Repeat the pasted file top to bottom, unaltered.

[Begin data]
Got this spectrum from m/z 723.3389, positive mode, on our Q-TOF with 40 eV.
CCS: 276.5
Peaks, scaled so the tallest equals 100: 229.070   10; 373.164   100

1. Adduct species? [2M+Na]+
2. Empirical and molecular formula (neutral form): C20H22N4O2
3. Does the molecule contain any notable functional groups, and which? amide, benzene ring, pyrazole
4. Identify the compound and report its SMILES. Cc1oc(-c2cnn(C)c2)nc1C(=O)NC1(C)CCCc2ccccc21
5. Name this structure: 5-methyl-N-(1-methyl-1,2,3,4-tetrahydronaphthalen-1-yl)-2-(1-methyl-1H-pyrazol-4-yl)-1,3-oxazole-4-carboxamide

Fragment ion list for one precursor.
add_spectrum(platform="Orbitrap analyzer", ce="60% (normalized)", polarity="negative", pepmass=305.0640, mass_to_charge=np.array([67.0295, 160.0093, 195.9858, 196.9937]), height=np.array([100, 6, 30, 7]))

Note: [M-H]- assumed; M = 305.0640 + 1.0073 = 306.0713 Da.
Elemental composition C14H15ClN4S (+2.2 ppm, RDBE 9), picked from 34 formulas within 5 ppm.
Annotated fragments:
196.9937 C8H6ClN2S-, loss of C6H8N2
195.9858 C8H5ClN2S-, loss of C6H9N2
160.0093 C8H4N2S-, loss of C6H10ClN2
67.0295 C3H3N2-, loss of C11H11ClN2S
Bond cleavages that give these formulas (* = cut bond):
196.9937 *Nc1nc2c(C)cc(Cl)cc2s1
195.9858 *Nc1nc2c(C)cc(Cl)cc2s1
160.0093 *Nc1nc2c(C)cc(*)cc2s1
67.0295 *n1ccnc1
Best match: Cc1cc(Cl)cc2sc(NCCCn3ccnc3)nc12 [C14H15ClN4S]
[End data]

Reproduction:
Got this spectrum from m/z 723.3389, positive mode, on our Q-TOF with 40 eV.
CCS: 276.5
Peaks, scaled so the tallest equals 100: 229.070   10; 373.164   100

1. Adduct species? [2M+Na]+
2. Empirical and molecular formula (neutral form): C20H22N4O2
3. Does the molecule contain any notable functional groups, and which? amide, benzene ring, pyrazole
4. Identify the compound and report its SMILES. Cc1oc(-c2cnn(C)c2)nc1C(=O)NC1(C)CCCc2ccccc21
5. Name this structure: 5-methyl-N-(1-methyl-1,2,3,4-tetrahydronaphthalen-1-yl)-2-(1-methyl-1H-pyrazol-4-yl)-1,3-oxazole-4-carboxamide

Fragment ion list for one precursor.
add_spectrum(platform="Orbitrap analyzer", ce="60% (normalized)", polarity="negative", pepmass=305.0640, mass_to_charge=np.array([67.0295, 160.0093, 195.9858, 196.9937]), height=np.array([100, 6, 30, 7]))

Note: [M-H]- assumed; M = 305.0640 + 1.0073 = 306.0713 Da.
Elemental composition C14H15ClN4S (+2.2 ppm, RDBE 9), picked from 34 formulas within 5 ppm.
Annotated fragments:
196.9937 C8H6ClN2S-, loss of C6H8N2
195.9858 C8H5ClN2S-, loss of C6H9N2
160.0093 C8H4N2S-, loss of C6H10ClN2
67.0295 C3H3N2-, loss of C11H11ClN2S
Bond cleavages that give these formulas (* = cut bond):
196.9937 *Nc1nc2c(C)cc(Cl)cc2s1
195.9858 *Nc1nc2c(C)cc(Cl)cc2s1
160.0093 *Nc1nc2c(C)cc(*)cc2s1
67.0295 *n1ccnc1
Best match: Cc1cc(Cl)cc2sc(NCCCn3ccnc3)nc12 [C14H15ClN4S]